Concerns persist over state-owned entities
Finance Minister Pravin Gordhan deliberately avoided the word privatisation in his budget on Wednesday.
His decision not to mention it, given the crisis at many state-owned entities (SOEs), has disappointed analysts, who believe more drastic action is needed to relieve the strain that many of these entities place on the government’s finances.
Nevertheless, the entities, which have been associated with overspending and serious underperformance in recent years, have not escaped the minister’s cost-cutting gaze, and some of the measures taken are “a step in the right direction”.
Gordhan said the government had changed its approach to these institutions.
They were no longer “sacrosanct”, he told journalists at a press briefing before his budget speech to Parliament.
“Often the view within both government, but outside as well, is all state-owned companies are sacrosanct, they can’t be touched,” he said.
“There is evidence now that these are not sacrosanct, that we are willing to take a tougher look at each of these entities.
“I have not used the P-word [privatisation],” Gordhan said. Instead the focus was on “minority equity participation and co-investment”.
One example of this is the plan to introduce a minority equity partner for the beleaguered state carrier SAA to “draw on private-sector capital and technical expertise to improve its performance”.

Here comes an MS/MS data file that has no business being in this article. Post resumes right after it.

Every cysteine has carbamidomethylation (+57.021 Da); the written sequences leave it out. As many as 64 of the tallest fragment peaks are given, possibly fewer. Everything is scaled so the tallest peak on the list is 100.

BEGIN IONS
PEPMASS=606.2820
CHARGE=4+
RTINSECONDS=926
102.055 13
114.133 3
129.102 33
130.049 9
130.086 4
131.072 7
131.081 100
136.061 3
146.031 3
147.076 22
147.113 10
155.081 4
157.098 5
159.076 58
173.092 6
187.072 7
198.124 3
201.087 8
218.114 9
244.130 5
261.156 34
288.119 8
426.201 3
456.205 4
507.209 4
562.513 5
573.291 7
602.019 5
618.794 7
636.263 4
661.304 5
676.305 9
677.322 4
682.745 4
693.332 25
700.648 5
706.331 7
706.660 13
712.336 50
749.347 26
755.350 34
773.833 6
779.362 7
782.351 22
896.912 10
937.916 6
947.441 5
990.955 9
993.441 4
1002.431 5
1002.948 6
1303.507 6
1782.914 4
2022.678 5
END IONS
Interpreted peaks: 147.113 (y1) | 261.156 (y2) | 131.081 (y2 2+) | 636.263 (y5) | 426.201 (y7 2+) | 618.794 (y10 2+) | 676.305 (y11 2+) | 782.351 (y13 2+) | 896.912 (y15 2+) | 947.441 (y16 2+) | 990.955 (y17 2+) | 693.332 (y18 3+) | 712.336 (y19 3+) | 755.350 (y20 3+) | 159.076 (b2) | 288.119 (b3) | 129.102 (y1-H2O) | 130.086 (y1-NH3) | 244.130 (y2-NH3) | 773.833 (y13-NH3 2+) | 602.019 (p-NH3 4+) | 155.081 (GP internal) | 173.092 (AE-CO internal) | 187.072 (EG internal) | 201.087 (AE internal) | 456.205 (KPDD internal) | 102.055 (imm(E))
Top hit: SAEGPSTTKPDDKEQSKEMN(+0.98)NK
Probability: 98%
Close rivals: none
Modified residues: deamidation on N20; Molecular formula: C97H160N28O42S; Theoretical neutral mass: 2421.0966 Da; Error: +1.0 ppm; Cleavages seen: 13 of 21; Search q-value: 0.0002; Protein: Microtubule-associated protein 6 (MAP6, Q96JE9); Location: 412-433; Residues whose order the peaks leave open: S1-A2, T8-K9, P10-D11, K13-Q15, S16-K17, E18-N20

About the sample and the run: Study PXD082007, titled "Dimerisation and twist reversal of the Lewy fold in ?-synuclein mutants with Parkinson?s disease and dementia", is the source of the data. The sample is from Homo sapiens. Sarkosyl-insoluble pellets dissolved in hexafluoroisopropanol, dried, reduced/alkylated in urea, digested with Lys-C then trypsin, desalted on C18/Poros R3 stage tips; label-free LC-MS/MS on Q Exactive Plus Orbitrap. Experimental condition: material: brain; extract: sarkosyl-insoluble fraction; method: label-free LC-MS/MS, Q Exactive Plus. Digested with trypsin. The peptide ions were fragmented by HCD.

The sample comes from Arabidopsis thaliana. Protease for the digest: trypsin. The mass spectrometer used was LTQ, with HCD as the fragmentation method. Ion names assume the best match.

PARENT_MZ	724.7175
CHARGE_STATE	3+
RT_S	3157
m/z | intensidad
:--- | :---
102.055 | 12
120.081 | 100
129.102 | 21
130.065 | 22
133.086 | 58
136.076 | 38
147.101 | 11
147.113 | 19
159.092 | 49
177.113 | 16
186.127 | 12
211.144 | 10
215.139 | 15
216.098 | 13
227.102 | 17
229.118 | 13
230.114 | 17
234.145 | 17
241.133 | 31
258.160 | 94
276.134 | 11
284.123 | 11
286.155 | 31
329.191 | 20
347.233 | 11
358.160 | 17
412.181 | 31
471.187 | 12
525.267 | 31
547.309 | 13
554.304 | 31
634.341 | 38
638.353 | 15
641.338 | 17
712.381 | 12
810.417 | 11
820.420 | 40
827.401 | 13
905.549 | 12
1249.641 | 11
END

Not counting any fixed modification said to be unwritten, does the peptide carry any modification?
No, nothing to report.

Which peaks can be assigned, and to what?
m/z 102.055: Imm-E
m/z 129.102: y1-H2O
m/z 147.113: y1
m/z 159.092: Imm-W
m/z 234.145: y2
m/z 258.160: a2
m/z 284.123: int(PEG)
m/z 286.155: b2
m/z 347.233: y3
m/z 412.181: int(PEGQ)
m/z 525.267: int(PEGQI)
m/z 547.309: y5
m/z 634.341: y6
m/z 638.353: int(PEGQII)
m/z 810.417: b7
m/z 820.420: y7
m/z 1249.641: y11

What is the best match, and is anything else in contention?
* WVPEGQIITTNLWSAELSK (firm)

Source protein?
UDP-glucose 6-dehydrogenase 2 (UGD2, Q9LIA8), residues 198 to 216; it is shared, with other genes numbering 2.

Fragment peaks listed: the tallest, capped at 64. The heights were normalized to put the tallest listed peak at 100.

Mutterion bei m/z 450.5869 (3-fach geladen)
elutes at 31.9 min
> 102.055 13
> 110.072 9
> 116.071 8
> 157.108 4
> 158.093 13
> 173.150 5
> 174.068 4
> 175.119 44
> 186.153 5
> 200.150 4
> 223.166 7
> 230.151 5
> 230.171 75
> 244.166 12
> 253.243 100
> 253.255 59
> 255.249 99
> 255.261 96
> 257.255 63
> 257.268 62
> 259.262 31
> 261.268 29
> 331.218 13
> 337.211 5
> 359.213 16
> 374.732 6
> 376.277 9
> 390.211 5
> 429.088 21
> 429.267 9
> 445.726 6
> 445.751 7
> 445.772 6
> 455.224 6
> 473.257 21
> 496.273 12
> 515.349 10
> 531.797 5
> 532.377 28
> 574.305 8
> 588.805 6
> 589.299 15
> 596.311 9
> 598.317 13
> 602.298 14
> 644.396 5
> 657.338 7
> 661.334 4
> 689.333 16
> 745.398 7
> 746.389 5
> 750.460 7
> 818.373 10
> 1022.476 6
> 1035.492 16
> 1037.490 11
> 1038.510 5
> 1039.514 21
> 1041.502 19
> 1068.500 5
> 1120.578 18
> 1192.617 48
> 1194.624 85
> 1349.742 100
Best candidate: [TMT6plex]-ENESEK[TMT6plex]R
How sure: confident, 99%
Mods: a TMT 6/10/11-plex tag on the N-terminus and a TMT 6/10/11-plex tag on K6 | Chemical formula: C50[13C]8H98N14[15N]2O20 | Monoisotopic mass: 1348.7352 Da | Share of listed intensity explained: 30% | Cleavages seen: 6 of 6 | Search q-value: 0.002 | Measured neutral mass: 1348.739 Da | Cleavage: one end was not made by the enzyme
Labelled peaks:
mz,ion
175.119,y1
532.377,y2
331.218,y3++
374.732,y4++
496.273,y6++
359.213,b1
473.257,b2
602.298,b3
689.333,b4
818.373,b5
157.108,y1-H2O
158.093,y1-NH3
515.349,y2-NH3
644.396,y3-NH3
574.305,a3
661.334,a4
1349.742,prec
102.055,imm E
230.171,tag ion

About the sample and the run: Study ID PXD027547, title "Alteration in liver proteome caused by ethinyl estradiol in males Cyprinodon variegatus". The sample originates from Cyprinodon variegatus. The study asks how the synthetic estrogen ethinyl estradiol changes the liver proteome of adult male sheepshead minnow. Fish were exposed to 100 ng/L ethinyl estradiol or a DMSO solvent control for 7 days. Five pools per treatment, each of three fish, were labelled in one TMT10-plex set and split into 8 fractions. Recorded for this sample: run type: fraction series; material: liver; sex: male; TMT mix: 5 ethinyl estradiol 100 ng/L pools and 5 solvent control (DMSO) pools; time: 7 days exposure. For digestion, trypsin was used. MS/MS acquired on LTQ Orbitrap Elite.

The treasury, with the department of public enterprises, will also explore the merger of SAA and SA Express, he said.
The extensive government support for these entities is becoming untenable. Government guarantees for state-owned entities’ debt now total R467-billion, or 11.5% of gross domestic product.
The portion of these guarantees that the government is directly exposed to – known as the exposure amounts – and recorded as contingent liabilities in its books will rise from R225.8-billion in 2014-2015 to R258-billion by March 2016, according to the budget review.
The largest exposure is to Eskom debt, which accounts for about 65% of the total exposure amount.
In addition, in the interests of reporting transparency, the power purchase agreements Eskom has signed with independent power producers will now be recorded as contingent liabilities in the budget, adding about R200-billion.
Rationalise and consolidate
In line with the president’s State of the Nation address, Gordhan committed himself to implementing the recommendations of a 2013 report of the presidential review committee on state-owned entities. The proposal is to rationalise and consolidate them, particularly the smaller and medium-sized ones, where their mandates overlap.
The National Housing Finance Corporation, the National Urban Reconstruction and Housing Agency and the Rural Housing Loan Fund are already being merged. This is being done by the department of human settlements and is expected to result in a “more efficient housing finance delivery mechanism”.
The state is also overhauling the governance framework of these entities, with plans to standardise board appointments and remuneration to ensure that “compensation growth is contained and linked to efficient performance”.
But this will not happen overnight. The treasury’s Avril Halstead said the shareholder management model, which includes different components, is being reviewed, but it is likely to take three years until legislation gets drafted.